Poltergeist girl

Eleonore Zugun - Poltergeist Girl

Part 1 | Part 2

More Psychical Research 

On 30 April 1926, Harry Price, the well known and controversial English psychical researcher, arrived in Vienna. He was much interested in thirteen-year-old  Eleonore's case and visited the Countess's flat on three occasions. While there he witnessed object-movements such as a steel letter-opener fly across the room, a small mirror float over the partition of a room, and a cushion move off a chair whilst he had both the Countess and Eleonore in view. He also observed bite and scratch marks appear on Eleonore's arm and chest, and a large black cloth dog appear from nowhere.

Countess WASSILKO (photo)  [? Peter MULACZ]Price was impressed and convinced that some of the telekinetic phenomena (i.e. object-movements) he witnessed could not be explained by normal means. He decided to bring the Countess and Eleanore to London for study at the National Laboratory of Psychical Research, an institution largely created and run by himself.

They arrived in London on 30 September 1926, and stayed until 14 October. Eleonore's visit produced great interest in the British Press and large headlines, innumerable articles, photographs, and cartoons were dedicated to Harry Price's new 'discovery'.   

The National Laboratory of Psychical Research

Eleonore spent many hours at the Laboratory sometimes alone and sometimes with the Countess. Physical lacerations in the form of bite and scratch marks occurred in ordinary daylight when Eleonore was under close observation and some of these 'stigmatic' markings were photographed by Price. However, Price was more impressed by the object-movements which occurred in the vicinity of the young Rumanian girl.  Though two possible attempts at cheating were noticed, telekinetic phenomena were convincingly demonstrated, and their authenticity was attested by various prominent observers. The most amazing of these incidents was when a small metallic letter C, from the spare stock used for a notice board in the Laboratory, disappeared from a securely locked cupboard. 

Eleven days later the letter was found by Professor Tillyard F.R.S. - in the strangest of places. It was fastened tightly around the metal rim of his pocket knife case, sealing it shut. Professor Tillyard had used the knife more than once that day and the metallic letter had not been there when he did. Trickery was not possible as close control of Eleonore and the Countess was operated in the Laboratory at all times. This incident helped to convince many of the scientists and doctors invited by Price to observe the little Rumanian girl that they had witnessed authentic paranormal phenomena.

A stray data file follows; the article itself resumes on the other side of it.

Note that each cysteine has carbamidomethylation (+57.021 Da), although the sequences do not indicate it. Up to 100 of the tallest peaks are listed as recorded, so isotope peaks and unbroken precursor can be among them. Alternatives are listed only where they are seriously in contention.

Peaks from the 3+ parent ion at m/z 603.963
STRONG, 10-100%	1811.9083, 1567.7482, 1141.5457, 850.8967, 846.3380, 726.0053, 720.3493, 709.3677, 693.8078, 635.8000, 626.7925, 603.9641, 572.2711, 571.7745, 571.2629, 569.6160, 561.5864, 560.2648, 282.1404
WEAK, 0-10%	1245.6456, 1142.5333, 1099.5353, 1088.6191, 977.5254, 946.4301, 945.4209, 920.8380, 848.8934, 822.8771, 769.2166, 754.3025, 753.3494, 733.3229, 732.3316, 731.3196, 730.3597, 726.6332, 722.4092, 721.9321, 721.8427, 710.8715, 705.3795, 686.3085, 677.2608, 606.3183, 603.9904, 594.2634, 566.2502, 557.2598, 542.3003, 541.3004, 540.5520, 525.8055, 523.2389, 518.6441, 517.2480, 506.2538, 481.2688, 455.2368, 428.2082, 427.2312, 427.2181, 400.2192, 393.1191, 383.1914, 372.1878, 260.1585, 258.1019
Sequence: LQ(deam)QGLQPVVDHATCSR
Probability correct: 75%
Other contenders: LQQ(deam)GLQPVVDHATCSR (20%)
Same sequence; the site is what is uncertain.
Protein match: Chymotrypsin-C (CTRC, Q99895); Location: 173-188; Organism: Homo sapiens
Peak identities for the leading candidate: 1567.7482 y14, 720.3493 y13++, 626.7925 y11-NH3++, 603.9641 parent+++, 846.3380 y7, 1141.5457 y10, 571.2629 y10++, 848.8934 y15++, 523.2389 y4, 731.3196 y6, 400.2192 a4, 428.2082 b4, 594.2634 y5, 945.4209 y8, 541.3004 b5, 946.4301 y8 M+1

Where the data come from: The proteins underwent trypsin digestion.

Price and the Laboratory Council concluded that with Eleanore they had indeed shown 'that under scientific test conditions movements of small objects without physical contact undoubtedly took place'. Late in October Eleonore and the Countess left London for Berlin. After she returned from England Eleonore's telekinetic ability began to fade, but the biting and scratching continued, with one important and unpleasant new element - the appearance on her skin of large amounts of saliva.

There are other cases of biting and scratching poltergeists and one - that which occurred in Bristol in1761-2 - where foul-smelling spittle was found in some of the bite-wounds of the young female victims.

Samples of this spittle taken from Eleonore's arm and face were analyzed and found to be full of micro-organisms, whereas that taken from Eleonore was relatively free of micro-organisms. Obviously the saliva was not Zugun's. To test whether the marks on Eleonore's body were caused from outside of her body, a Dr Walther Kr?ner smeared her face and arms with greasepaint; on examination it was discovered that that when scratches appeared, the greasepaint had been pushed aside - showing that they were externally created.

Sittings in Munich

In January 1927 Eleonore and the Countess left Berlin and spent a fortnight in Munich, as the guest of Baron von Schrenck-Notzing. A cine-film of the 'friend of Dracu', as she was dubbed, in action was made at one of the sittings there by the Emelka-Kultur-Gesellschaft ('Eku' company), a copy of which is held by the British Society for Psychical Research. One of the things shown in the film is Eleonore's arms being held by researchers whilst she cringes in apparent pain.; close-up shots show bite marks which had seemingly just appeared.